A pair of beams are provide which are attached directly on top of the upper hull planks. These are first tapered from underneath so that at the ends they are reduced to half thickness. The fore beam referred to here as the ツノ or Tsuno (tsue-no), and the stern beam is the オオトコ or Otoko (oh-toe-koh). The heavy stern beam in particular is a common feature of traditional Japanese boats as it is used to mount the rudder on some boats, and usually bears the seat for the sculling oar.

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One thing you might note about these beams is that the parts are made from a lighter colored wood. True to the original boat, instead of the Japanese Cedar used for the hull planks, these parts were usually made out of Hinoki (Japanese Cypress) because its greater density and strength.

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At this time, there are some extension pieces located at the midships frames (I was calling them beam initially, but now they’re built-up high enough to call them frames or bulkheads). I don’t know what it’s called yet, but this boat has an extended rail outside of the hull and these pieces are the central supports for it.

These small pieces initially had a lot of char from the laser cutting on top and bottom. I was as careful as I could be to not take off too much material. But, the cedar is relatively soft and it sands a little too easily here. But, I seemed to manage okay and essentially got the char off.

By the way, something interesting about that space between the frames that you see in the photo. In the center portion of the hull bottom, there are a few holes. I believe that this might have served as some kind of “live well” that must fill with water through those holes. There are in fact, two sets of holes. Near the forward bulkhead, there are two smaller holes in the bottom, and I believe these open into a smaller, separate section that might have been for storing bait. I’ll report on this at another time after i’ve collected some facts.

So, next step was to add the upper and lower slotted beams, which will hold removable doors to allow access into the bow and stern storage compartments. The ends of the beams had to be sanded down to fit nicely in place.

 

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A special template is provided to make sure that the beams are properly aligned. One side of the template is used for the bow and the other side is used for the stern. The angles are different enough so that it’s pretty obvious which side is used for which end of the boat. You don’t need to read Japanese to figure that much out.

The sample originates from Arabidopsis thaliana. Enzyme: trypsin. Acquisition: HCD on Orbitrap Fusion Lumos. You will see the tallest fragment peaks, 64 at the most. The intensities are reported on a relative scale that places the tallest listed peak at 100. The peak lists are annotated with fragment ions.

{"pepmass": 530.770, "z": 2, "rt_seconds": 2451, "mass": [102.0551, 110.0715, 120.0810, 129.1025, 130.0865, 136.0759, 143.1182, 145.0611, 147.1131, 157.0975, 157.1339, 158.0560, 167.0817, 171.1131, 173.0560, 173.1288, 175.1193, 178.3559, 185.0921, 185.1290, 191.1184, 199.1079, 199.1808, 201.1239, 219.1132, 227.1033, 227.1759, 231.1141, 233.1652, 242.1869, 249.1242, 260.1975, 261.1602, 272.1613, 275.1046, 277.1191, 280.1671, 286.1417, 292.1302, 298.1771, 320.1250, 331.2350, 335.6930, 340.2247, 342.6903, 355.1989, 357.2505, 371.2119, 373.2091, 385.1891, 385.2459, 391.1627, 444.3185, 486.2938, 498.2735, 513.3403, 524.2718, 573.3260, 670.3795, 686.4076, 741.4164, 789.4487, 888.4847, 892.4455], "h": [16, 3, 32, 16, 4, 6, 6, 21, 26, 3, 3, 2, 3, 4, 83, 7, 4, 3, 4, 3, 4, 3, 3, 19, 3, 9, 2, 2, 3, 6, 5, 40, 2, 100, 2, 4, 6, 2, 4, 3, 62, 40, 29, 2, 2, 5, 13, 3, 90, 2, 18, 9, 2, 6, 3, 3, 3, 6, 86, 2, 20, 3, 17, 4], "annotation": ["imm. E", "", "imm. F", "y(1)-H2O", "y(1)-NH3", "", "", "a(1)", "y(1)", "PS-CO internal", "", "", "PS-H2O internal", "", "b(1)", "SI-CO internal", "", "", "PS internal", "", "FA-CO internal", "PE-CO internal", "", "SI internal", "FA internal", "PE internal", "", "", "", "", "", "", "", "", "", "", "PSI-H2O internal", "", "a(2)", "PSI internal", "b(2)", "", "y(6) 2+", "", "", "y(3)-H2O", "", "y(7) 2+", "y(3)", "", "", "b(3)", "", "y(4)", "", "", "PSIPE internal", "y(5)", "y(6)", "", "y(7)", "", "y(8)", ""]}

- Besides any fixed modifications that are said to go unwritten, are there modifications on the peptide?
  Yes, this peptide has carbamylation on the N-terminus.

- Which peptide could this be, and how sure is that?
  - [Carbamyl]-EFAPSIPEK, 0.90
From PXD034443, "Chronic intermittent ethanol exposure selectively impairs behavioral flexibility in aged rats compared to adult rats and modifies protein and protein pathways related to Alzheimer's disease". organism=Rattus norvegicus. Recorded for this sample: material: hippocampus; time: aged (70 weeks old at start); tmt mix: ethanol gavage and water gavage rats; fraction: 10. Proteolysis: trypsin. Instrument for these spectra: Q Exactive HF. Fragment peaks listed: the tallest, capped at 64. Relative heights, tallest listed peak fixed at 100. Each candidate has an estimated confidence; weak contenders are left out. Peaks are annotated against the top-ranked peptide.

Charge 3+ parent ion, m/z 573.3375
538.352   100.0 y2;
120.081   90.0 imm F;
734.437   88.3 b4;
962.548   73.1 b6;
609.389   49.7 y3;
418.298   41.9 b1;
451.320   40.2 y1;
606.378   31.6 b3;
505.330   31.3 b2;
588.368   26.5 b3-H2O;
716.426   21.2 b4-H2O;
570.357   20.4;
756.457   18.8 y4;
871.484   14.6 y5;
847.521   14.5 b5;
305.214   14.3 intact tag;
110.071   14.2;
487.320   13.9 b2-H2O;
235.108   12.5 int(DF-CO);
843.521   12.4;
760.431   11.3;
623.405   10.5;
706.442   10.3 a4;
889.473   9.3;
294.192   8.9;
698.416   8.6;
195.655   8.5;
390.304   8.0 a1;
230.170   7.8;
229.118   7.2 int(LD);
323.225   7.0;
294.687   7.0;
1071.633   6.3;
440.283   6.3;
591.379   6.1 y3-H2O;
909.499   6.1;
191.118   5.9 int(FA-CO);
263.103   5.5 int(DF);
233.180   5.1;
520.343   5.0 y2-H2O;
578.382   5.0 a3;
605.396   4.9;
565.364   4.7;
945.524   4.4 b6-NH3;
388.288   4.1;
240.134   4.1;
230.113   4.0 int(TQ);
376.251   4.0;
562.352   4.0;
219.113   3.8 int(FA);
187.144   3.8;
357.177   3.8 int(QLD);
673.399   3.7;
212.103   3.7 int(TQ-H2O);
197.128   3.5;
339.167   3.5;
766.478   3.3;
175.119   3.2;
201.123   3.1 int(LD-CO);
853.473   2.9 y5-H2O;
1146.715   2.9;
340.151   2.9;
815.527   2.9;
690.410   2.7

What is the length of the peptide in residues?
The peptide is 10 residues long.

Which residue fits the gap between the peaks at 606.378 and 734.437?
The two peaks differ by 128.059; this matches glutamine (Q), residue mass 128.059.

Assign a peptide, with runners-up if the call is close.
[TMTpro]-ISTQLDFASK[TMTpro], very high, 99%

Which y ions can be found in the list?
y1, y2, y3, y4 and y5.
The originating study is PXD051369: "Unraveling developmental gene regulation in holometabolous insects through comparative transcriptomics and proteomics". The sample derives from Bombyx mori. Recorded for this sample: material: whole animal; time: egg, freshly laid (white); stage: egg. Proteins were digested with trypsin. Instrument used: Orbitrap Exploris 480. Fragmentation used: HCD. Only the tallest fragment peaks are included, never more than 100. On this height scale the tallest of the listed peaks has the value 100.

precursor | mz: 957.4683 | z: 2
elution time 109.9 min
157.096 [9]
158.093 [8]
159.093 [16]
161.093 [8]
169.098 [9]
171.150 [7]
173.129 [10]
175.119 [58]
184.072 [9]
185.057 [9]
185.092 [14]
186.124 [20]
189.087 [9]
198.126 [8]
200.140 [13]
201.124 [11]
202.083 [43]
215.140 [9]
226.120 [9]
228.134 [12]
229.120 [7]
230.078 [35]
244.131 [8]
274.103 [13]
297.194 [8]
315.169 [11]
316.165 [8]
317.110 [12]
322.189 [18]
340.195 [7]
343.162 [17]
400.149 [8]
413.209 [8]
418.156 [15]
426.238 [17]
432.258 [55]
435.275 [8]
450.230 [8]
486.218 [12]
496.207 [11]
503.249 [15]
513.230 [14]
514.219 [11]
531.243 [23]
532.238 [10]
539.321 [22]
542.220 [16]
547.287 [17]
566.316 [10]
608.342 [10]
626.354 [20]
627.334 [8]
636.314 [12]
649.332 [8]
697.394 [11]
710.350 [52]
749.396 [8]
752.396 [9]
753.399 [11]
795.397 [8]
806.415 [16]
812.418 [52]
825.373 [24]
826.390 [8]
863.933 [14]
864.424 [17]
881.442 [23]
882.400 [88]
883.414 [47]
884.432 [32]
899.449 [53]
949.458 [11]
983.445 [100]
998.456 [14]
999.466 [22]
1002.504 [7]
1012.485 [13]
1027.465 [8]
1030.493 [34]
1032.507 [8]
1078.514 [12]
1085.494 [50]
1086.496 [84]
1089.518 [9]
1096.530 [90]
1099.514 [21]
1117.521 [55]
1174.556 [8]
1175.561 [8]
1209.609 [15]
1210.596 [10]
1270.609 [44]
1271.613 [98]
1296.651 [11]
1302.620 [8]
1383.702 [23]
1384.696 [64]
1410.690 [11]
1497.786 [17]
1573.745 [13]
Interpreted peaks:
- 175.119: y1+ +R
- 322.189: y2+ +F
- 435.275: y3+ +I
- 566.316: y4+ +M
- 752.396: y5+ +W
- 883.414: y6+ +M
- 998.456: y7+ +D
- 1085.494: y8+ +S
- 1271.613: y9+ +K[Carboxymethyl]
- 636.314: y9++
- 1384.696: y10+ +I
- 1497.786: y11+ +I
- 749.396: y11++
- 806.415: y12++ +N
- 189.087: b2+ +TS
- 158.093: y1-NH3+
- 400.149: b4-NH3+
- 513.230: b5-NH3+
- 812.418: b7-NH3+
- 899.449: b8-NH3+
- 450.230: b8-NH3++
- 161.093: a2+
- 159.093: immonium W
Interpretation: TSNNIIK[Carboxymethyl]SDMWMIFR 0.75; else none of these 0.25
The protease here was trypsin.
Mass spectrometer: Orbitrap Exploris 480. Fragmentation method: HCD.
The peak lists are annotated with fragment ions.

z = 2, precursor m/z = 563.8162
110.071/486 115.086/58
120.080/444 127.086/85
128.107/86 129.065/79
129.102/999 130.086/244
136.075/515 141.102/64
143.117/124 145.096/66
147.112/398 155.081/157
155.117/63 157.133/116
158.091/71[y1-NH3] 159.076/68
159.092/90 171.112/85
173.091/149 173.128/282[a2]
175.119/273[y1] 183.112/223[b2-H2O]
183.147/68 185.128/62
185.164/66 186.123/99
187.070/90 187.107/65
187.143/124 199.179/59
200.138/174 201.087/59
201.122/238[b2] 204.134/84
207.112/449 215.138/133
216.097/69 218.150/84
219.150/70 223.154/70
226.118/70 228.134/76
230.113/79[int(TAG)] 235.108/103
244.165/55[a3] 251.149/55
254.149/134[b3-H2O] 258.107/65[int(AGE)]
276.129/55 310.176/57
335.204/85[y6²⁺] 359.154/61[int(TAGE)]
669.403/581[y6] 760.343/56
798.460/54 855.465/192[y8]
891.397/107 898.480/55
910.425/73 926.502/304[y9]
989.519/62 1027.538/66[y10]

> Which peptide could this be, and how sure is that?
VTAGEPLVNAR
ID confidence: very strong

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One of the issues I ran into was that the tops of the upper hull planks weren’t perfectly aligned. So, I made an extra effort to make sure the gap between the upper and lower beams was consistent.

After the stern pieces were done, I assembled the floor of the bow storage compartment. Interestingly enough, the two pieces that make up the floor aren’t two symmetrical halves. In fact the joint between the two doesn’t even run parallel to the centerline of the ship. You can see what I mean when you look at the photo.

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I’ll cover the completion of the holds next time. The next step is to add the deck beams to the bow compartment and then the add the bow and stern decks.

 

Building the Tosa Wasen – part 3

With the lower planks in place, there are next two support beams that were glued in place. Like the pair of lower support beams that the lower planks lock into, these upper support beams are notched so that they fit into holes in the upper planks. When the glue on those beams was drying, the upper planks were cleaned up the leading edges were tapered the same way as the lower planks. The lower planks were then glued to the support beams described above.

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As with the lower planks, the upper planks were then initially glued only at the transom and at the stem. Fitting the planks was fairly easy at the stern, but was a bit harder at the bow. There, the planks are hard to seat tightly against the stem since there is some overlap between the upper and lower planks.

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This definitely took a lot of hand pressure and the use of medium CA glue since I couldn’t get a clamp onto the bow. I just had to hold the planks tight as long as possible until the glue set. At the stern, the planks were much easier to glue. But, I did run into one self-created problem that was actually less of a problem than I’d realized.